Words That Should Never Be On Your Resume
A resume is your calling card. Your first impression. Your bait to reel in the big fish. Unfortunately, instead of live bait, far too many job seekers are fishing for new jobs with nothing more than a lifeless, rotting worm.
• Flexible - If you’re applying for a contortionist position at the circus, then by all means list this trait. Otherwise, nix it..
• Highly Qualified - Newsflash – the person looking over your resume will decide for him or herself if you’re highly qualified.
• "Hard Worker" - The vast majority of the other candidates also work hard, as this is a basic requirement and nothing that needs to be pointed out on a resume.
• "Innovative" - Don’t just say you’re innovative, prove it. If you took it upon yourself to find a new revenue stream with a brilliant idea, then just say that.
• "Problem Solver" - Just saying you’re a problem solver is a problem because the hiring manager doesn’t know what problems you’ve solved.
Global Benefits Analyst
• Minimum of 7 years of benefits design and administration experience with exposure to global benefits
• Extensive vendor management and analysis experience
• Knowledge of all compliance / regulatory requirements for employee benefit programs in the US and globally
Last week, the Department of Labor reported that July was the sixth straight month the economy added over 200,000 jobs, the first time that’s happened since the late 1990’s. It is noteworthy that the labor market's recovery now includes solid job gains spreading to industries such as architecture/engineering, finance and computers. Previously, the increases were dominated by low-wage jobs in sectors such as restaurants and home healthcare. Hopefully, this is a good sign for Human Resources professionals looking for a new opportunity as well.
Here at BTHR, we have seen some growth in the availability of both contract and permanent positions in recent months and have even experienced a shortage of available candidates for some positions. The difficulty finding candidates is sometimes a result of geography and salary/hourly rates, but with the unemployment rate for professionals with college degrees at around 3.5%, there is a smaller pool of potential candidates for contract opportunities.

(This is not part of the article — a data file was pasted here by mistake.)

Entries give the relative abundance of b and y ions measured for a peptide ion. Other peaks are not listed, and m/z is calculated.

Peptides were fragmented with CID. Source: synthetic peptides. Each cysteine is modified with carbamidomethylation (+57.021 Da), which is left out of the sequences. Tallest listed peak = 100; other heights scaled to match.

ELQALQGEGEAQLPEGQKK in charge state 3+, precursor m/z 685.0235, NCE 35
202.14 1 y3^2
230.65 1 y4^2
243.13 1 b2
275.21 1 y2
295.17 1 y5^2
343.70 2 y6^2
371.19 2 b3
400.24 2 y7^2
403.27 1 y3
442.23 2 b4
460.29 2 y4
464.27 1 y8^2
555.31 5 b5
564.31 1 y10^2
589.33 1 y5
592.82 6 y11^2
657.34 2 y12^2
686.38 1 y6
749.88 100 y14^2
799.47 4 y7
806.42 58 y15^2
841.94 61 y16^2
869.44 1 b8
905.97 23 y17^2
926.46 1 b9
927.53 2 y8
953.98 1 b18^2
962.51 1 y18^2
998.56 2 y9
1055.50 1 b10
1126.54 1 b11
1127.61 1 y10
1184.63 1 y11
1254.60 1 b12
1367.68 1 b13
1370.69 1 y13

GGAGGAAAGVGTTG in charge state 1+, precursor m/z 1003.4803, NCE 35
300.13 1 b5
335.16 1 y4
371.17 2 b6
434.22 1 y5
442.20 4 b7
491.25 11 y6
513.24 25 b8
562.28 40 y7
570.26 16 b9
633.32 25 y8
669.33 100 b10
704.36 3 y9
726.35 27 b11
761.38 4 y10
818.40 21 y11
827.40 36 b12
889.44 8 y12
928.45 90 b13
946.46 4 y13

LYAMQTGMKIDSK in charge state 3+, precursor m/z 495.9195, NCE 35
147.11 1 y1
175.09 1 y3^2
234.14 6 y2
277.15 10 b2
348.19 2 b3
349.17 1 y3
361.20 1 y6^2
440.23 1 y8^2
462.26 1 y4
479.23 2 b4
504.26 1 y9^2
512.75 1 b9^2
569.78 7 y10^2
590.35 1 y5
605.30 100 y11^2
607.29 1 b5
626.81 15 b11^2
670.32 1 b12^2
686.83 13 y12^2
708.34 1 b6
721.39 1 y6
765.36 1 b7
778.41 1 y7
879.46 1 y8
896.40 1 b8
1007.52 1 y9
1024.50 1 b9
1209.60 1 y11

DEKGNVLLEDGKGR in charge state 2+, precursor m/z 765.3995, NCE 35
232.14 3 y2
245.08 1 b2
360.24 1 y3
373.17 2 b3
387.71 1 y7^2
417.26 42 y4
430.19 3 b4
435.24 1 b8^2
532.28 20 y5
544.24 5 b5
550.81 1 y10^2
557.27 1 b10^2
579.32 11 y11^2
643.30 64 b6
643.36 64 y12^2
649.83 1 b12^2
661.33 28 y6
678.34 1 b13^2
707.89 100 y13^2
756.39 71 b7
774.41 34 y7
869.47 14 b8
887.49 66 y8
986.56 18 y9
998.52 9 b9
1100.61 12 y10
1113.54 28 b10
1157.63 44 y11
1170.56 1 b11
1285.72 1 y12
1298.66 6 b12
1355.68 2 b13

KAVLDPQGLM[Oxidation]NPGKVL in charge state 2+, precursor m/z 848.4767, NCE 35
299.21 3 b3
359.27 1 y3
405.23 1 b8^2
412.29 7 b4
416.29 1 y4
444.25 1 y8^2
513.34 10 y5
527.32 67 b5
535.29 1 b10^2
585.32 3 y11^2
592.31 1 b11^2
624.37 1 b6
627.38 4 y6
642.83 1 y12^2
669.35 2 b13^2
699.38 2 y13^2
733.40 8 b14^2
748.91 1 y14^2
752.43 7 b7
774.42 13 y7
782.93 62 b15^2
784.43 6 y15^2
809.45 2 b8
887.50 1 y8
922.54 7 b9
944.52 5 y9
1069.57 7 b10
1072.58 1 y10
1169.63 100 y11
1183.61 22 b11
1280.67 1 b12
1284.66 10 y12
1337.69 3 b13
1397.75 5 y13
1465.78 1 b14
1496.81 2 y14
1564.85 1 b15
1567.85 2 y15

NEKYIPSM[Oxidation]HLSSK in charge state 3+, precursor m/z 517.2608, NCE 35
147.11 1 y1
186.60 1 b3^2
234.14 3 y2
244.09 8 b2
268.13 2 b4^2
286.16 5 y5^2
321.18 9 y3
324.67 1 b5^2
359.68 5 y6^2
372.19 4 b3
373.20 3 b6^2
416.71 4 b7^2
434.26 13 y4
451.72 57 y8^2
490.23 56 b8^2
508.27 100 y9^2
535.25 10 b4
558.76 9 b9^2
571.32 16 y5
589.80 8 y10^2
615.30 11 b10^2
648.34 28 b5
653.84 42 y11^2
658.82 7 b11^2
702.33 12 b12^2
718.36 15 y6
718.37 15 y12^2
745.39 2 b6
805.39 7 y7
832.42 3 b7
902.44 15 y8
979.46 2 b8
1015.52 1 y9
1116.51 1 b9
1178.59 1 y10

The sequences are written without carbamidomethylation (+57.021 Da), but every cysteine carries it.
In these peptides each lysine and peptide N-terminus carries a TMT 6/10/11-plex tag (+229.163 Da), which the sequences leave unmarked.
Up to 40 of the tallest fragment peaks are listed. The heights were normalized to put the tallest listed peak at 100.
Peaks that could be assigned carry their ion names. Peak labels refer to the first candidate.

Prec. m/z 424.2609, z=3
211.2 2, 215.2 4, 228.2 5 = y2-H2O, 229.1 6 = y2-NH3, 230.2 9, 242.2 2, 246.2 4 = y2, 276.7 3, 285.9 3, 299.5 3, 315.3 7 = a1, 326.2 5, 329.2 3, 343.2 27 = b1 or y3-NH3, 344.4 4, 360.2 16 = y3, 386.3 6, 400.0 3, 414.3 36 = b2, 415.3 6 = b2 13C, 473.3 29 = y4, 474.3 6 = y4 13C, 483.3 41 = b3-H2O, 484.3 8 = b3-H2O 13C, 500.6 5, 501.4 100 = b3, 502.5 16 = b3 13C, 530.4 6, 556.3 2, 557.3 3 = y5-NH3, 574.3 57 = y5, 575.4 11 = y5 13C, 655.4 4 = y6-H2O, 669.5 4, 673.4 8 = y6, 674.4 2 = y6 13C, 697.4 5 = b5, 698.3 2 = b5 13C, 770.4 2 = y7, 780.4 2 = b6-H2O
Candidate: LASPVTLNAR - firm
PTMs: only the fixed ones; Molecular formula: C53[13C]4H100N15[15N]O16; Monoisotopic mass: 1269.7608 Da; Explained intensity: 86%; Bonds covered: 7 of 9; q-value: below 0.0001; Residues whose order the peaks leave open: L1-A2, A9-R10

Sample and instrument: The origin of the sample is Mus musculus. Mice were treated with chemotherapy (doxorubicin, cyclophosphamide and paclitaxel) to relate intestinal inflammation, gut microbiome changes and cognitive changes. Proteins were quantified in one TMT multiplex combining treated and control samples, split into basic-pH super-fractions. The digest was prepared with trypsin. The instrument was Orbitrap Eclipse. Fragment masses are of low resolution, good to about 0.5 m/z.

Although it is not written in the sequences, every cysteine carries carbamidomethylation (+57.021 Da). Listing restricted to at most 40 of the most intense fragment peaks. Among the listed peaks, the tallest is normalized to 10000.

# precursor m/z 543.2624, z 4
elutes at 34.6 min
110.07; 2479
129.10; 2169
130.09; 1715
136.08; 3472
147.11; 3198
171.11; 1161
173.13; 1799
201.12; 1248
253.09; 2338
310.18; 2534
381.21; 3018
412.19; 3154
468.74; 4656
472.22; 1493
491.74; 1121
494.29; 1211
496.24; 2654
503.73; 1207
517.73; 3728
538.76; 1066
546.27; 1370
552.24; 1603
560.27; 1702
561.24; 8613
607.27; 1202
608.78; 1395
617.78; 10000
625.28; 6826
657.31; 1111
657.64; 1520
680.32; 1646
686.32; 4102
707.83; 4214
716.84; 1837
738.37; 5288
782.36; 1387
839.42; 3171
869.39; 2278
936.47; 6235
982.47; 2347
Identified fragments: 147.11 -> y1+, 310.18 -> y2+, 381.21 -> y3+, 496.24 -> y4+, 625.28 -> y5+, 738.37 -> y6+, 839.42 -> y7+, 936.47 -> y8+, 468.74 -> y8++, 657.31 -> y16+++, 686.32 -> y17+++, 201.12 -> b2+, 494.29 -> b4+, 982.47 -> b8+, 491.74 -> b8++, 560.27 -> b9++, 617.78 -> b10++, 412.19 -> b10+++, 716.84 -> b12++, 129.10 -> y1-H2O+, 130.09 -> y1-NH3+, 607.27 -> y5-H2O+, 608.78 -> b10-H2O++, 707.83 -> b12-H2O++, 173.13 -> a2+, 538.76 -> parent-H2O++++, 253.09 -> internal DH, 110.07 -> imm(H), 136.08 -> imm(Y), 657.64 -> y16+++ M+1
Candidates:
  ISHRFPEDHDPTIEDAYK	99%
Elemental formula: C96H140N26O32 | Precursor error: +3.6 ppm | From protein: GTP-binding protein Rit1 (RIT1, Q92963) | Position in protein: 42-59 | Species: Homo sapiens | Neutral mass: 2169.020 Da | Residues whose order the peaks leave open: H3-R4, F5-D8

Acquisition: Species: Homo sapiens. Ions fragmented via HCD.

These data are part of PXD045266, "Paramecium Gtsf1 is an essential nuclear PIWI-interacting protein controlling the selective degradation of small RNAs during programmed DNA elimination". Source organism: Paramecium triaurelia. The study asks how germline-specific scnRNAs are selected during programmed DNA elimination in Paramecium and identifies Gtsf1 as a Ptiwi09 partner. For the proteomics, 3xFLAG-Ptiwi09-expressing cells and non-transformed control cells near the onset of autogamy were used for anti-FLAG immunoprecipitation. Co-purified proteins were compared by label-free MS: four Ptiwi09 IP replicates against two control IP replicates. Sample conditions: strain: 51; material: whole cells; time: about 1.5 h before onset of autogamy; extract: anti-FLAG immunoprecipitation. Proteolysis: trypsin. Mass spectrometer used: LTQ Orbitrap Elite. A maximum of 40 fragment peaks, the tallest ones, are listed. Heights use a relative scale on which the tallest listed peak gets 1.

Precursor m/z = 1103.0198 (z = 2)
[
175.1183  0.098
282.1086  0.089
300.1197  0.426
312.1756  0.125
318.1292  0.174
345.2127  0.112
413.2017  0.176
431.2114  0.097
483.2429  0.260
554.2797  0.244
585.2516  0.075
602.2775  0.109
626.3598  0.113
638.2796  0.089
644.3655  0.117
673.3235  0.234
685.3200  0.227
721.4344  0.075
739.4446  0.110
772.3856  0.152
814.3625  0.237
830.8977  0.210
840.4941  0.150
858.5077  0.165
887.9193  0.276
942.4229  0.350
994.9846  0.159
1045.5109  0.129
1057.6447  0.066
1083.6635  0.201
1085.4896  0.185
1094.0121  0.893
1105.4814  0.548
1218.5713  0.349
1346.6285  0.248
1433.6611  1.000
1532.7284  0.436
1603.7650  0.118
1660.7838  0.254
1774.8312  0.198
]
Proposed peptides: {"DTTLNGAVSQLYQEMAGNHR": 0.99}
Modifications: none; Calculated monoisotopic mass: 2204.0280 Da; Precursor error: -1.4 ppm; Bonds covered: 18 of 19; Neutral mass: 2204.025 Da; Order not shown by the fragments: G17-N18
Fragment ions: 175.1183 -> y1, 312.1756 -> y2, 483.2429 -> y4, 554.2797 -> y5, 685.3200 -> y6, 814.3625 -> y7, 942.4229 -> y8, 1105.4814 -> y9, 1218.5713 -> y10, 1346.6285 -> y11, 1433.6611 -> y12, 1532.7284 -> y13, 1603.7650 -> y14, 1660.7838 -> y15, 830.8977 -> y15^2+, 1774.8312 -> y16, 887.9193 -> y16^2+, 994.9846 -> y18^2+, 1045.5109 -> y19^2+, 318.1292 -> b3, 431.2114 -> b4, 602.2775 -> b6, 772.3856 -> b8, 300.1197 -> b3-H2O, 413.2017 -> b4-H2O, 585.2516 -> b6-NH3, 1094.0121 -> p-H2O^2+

On a more positive note, we’ve also seen somewhat less resistance to leaving a current position thanks to a increased confidence in the overall status of the job market as open enrollment begins to heat up for benefit departments throughout the country and many employers start to address projects that have been on the back burner for a while.
Approach to Voluntary Benefits
The Looming Shortfall in Human Resources
Workplace Benefits That Are Disappearing
Making ‘Benefits Information Amnesia’ a Distant Memory
Federal Health Exchange Stays Busy After Open Enrollment Ends
Making a Friend in HR Can Help Your Career
Unum: Employee Satisfaction With Benefits Lowest In Six Years
The correlation between the satisfaction of the benefits package and the employer remains strong, but employee ratings of their workplaces and benefits offerings are at their lowest levels since 2008, new research by Unum has found.
It is the lowest rating of benefits in six years of conducting the research.
• 49% of U.S. workers rated their employer as an excellent or very good place to work and 47% of employees who were offered benefits by their employer rated their benefits as excellent or very good
• 77% of workers who rated their benefits package as excellent or very good also said their employer was an excellent or a very good place to work
• Only 17% of employees who considered their benefits package to be fair or poor also said their workplaces were excellent or very good.
Dalicandro, vice president of the consumer solutions group at Unum, said
the research also pointed to the importance of providing education and
guidance to employees about their employer-sponsored benefits.
The online survey polled 3,031 adults 18 or older. Of those 3,031 adults, 1,521 were either working full or part-time or were self-employed.